MY FAVORITES: Pulp Fiction, Jackie Brown, Kill Bill, Reservoir Dogs

21. Robert Altman

The first ten minutes of an Altman film are all about getting your footing. His films exist in a complete, detailed world of their own design, and he prefers to simply immerse an audience in a film rather than give them time to become acquainted to their new surroundings. His technique of placing microphones throughout the set, and encouraging background noise and chatter, not only adds an element of authenticity, but also enhances our understanding of the sensual world in which his stories occur. By re-configuring familiar genre settings into more contextual, humanistic and lived-in forms, Altman could go about reconfiguring our understanding of those genres themselves. The snow-coated prospecting town of McCabe & Mrs. Miller, the Hollywood backlot of The Player, the manor home of Gosford Park, the various casinos of California Suite and even the abandoned ice-encrusted city of Quintet are all characters in their prospective films, adding layers of thematic meaning through the careful use of stray dialogue, light, composition and atmosphere.

MY FAVORITES: McCabe & Mrs. Miller, The Long Goodbye, California Suite, The Player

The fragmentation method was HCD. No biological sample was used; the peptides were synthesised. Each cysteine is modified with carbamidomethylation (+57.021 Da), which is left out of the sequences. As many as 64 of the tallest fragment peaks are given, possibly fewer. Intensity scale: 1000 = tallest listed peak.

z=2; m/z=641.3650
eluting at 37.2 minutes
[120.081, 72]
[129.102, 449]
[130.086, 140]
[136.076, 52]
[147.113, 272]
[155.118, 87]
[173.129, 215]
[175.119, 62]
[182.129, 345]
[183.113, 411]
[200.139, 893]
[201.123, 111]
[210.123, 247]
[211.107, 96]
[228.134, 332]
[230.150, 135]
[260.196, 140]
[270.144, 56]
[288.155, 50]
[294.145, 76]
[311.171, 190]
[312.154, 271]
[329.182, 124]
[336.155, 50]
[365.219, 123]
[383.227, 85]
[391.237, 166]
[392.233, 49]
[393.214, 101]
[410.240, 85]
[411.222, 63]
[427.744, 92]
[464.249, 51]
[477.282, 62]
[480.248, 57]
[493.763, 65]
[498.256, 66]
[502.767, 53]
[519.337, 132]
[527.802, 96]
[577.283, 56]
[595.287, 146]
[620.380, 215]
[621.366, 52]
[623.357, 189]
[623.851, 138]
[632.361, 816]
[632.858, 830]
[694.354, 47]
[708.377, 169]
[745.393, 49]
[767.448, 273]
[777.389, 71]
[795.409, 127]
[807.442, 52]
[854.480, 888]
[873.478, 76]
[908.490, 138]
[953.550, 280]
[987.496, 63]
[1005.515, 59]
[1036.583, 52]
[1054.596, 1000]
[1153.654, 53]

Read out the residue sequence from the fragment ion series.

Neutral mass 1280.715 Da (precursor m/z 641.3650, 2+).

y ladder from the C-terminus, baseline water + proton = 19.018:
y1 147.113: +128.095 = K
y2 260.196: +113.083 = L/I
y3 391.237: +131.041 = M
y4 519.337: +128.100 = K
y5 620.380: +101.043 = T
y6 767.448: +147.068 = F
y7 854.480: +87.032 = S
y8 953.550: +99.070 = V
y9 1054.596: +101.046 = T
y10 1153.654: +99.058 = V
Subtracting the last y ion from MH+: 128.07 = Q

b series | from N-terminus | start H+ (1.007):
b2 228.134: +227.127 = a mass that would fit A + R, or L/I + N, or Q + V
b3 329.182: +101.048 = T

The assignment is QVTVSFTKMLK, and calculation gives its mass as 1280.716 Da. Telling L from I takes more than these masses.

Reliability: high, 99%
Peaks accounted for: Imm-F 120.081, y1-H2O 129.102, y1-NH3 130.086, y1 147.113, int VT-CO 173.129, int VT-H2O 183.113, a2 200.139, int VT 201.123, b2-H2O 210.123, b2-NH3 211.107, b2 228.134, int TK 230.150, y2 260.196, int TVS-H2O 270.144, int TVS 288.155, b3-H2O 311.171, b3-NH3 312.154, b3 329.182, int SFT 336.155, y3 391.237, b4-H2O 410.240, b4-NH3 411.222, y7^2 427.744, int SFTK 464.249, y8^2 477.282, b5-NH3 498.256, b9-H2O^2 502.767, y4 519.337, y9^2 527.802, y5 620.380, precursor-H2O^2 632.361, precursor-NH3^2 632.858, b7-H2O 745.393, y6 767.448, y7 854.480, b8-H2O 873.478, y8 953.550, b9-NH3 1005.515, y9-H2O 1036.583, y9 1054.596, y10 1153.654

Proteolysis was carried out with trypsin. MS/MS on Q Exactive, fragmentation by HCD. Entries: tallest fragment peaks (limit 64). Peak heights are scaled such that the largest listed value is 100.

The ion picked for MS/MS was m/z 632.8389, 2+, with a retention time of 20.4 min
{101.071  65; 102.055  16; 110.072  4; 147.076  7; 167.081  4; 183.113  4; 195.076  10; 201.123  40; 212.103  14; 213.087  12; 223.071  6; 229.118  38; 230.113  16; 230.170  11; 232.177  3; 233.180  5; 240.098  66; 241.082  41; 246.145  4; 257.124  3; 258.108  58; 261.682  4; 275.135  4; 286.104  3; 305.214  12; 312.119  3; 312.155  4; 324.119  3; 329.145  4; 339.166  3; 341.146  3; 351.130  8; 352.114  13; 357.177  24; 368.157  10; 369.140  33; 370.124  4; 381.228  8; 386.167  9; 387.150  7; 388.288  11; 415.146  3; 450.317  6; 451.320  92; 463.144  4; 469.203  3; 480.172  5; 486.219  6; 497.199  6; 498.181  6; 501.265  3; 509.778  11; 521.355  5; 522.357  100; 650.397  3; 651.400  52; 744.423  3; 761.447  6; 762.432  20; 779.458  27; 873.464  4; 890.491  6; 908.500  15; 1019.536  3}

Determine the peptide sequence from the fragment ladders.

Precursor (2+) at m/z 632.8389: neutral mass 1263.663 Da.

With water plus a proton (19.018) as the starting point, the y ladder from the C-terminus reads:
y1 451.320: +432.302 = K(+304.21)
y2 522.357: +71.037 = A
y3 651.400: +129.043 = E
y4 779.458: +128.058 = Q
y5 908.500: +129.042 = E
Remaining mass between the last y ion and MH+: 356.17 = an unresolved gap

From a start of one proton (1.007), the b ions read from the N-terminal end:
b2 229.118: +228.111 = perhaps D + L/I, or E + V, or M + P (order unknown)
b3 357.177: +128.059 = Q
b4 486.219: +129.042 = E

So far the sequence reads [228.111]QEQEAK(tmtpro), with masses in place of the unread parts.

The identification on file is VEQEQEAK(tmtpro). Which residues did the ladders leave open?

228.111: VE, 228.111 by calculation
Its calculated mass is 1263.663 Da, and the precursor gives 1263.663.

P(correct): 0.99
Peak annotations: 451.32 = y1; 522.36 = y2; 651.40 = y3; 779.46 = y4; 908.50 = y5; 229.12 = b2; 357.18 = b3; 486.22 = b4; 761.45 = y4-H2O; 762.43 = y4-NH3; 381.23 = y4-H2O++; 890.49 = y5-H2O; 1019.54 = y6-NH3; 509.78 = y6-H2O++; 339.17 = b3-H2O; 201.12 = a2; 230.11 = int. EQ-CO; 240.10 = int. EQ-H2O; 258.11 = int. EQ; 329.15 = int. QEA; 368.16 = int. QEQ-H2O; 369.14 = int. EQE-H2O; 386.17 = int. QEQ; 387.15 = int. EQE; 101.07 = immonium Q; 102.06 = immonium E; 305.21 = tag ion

4 comments:

Jonathan said...

you're going to get railroaded with this, but A New Hope was Episode IV, not Episode I. Just wanted to give you a chance to change it before the nerd brigade eats you alive.

Lons said...

Thanks for the heads-up. It was just a typo, I swear! And, let's be honest, by completing this list in the first place, I have sort of elected myself Captain of the Nerd Brigade, have I not?

Anonymous said...

this is how cool i am...im posting this two years after the fact....but i just gotta say, im so glad altman is on the list....but dude, its california split, not suite. ahh, now that the nit picking is out of the way, im new to your site, and i gotta say, just from reading this list, im really liking it.

Lons said...

Yeah, you're right, it's definitely "California Split." "California Suite" is that atrocious Neil Simon crap. I get the two titles mixed up sometimes and didn't proofread this post too well, evidently. I'd go in and change it now, but that feels sort of dishonest somehow.